Over time, many large organisations either decrease in size or disappear completely. One explanation for this is that they fail to adapt to their changing environments.
Most theories say that it is possible for organisations to adapt and change, but one theory claims that strategic choice is an illusion and sustaining a competitive advantage over a long period of time is impossible.
This theory is Population Ecology (Hannan and Freeman 1977). It is about understanding how populations (homogeneous groups of organisations) compete, over long periods of time, with each other in environmental contexts characterised by scarce resources. Environments only have enough resources to sustain a limited number of organisations.
As environments change, populations of organisations do not adapt and change in line with their environment and are outcompeted by populations of new entrants who have characteristics better suited to the new environment.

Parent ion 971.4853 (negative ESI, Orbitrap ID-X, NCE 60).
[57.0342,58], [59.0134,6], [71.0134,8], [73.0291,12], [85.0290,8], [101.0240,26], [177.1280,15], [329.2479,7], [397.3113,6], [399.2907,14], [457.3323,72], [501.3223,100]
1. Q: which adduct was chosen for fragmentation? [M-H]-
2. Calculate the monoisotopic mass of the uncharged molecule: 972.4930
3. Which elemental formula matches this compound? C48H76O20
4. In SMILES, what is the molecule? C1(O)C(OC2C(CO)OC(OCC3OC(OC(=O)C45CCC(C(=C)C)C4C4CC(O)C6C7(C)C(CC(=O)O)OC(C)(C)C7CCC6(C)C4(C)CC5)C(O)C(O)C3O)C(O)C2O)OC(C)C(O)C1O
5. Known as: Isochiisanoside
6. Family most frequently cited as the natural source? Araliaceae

New market entrants often imitate the characteristics of existing organisations, but they do something a little differently to better suit the new environment. They are also better at adapting as they have less invested making them more agile. Existing organisations cannot change as quickly because they already have investments in the current market.
Population Ecology suggests that organisations should look more into the future and try to implement strategies that will give them long-term success instead of just short-term gain. It also suggests that organisations should pay close attention to changes in the market and in customer needs so that they can keep their place in the market and in the minds of customers.
Do you think it’s possible to sustain a competitive advantage over the long term? If so, what are the best ways to achieve this? Let us know your thoughts in the comments section below.